- Sasha Berleman, Fire Ecologist, Audubon Canyon Ranch – 34:38-42:02
- Audubon Canyon Ranch experience. Fire ecology, effects of Audubon Canyon Ranch prescribed burns.
- How Native Americans used fire to manage lands, etc.
- Bill Keene (and Sheri Emerson who could not attend), General Manager & Stewardship Program Manager, Sonoma County Agricultural Preservation and Open Space District (SCAPOSD) – 42:30-54:20
- SCAPOSD experience. County response and coordination.
- During Q&A – Challenges and opportunities around rebuilding efforts. Engaging with insurance companies and other entities to incentivize building out of harm’s way.
- Crystal Simons, Conservation Easement Program Manager, Sonoma Land Trust – 54:50-01:05:37
- Sonoma Land Trust experience. On-the-ground stewardship perspective on response efforts.
- Compassionate outreach to landowners, community members, and staff. Working with partners on outreach, support, and knowledge sharing. Monitoring easement properties, assessing loss.
- Sonoma County Region Fire History 1939 to 2017 – an interactive animated map showing prior fires in and around Sonoma County over the past eight decades.
- Mike Palladini, Stewardship Program Manager, Land Trust of Napa County – 01:06:28-01:14:05
- Land Trust of Napa County experience. Impacts to preserves, properties, and conservation easements.
- Safety measures before opening opening preserves.
- Fire-adapted native plant and wildlife recovery already seen on Land Trust of Napa County lands.
- Robert Doyle, General Manager, East Bay Regional Park District – 01:14:43-01:24:23
- Lessons learned from Oakland Hills/Tunnel Fire (now considered the second most destructive fire in California history) and how they re-shaped East Bay Regional Park District fire department’s procedures.
- Finding common ground regardless of differences and specific interests.
- Importance of space for Cal Fire first responders to get in and out safely and cell towers for communication.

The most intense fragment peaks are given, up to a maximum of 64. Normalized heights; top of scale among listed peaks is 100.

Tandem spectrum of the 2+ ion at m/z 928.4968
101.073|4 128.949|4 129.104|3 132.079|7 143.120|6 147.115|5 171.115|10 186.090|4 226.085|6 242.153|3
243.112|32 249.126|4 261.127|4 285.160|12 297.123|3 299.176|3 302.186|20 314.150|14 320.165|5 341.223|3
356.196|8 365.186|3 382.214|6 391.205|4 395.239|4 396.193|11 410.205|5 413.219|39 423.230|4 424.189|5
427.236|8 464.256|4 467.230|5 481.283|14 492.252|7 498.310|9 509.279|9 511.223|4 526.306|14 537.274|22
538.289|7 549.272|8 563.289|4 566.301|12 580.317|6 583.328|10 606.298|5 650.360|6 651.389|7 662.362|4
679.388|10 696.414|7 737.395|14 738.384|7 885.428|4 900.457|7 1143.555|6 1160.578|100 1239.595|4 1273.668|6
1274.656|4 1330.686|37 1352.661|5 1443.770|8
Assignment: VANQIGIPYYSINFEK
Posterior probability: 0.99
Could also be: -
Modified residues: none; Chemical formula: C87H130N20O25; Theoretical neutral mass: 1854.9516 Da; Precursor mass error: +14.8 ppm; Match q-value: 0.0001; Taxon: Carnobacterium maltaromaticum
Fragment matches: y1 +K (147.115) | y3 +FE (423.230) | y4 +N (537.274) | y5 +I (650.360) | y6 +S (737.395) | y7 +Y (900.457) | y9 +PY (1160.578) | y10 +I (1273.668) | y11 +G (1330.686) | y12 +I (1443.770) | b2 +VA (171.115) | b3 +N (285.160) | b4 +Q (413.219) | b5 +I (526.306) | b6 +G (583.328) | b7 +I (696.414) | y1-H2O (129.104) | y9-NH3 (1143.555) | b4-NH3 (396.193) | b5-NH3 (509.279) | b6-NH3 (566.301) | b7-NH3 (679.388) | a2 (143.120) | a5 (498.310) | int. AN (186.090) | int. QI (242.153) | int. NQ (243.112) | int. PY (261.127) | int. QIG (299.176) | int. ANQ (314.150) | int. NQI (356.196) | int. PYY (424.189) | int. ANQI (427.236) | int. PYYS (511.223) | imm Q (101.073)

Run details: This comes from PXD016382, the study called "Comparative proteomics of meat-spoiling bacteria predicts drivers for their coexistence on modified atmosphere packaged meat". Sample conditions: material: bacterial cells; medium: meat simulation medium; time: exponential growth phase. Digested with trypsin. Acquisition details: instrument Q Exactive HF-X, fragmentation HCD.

- Melanie Parker, Deputy Director, Sonoma County Regional Parks – 01:24:42-01:14:05
- Sonoma County Regional Parks experience. How parks kept fires from spreading into more residential areas.
- Personal account of narrowly escaping fire with family. Past experiences with fire in the Northern Rockies. Effects of suppression for two human generations and incentives back then to work together and find common ground.
- Emergency response mode continues. Triage – Evacuation, then partnering with Cal Fire, then assessing trees about to fall and erosion.
- Cyndy Shafer, Natural Resource Program Manager, California State Parks – Bay Area District – 01:32:53-01:40:42
- State Parks response. Fire is a matter of when, not if.
- Many layers of response and evacuation. Staff trained as firefighters and resource advisors that go out on line with Cal Fire and work with them on suppression efforts and incident command.
- California State Parks manages for biodiversity and natural processes. For fire recovery they allow nature to take it course, rather than doing seeding or planting.
- Lisa Micheli, President and CEO, Pepperwood Foundation – 01:41:03-01:48:29
- Pepperwood experience. Pre and post fire monitoring.
- Scientific questions about fire: What drove fire behavior and intensity? Did pre-fire treatments work? How will watersheds and grasslands respond? What are the effects on plants and wildlife? Will look at temperature measurements, wildfire cameras, long-term plots, installed sensors, remote sensing (LiDAR), etc.
- During Q&A: Local governments make our decisions about our water and our land. It’s important to get involved in local governmental processes to make our voices heard and to be a part of the broader conversation as the rebuilding and recovery continues.
- Q&A –01:50:15-02:26:42
Connect with the Speakers
Here’s the event agenda including each speaker’s contact information:
Here’s a glimpse into what the day looked like. For more photos, check out our Flickr album:
The Conversation Online
…and what attendees were saying about #OSCFires on Twitter:
This event is possible with the generous support of the following sponsors: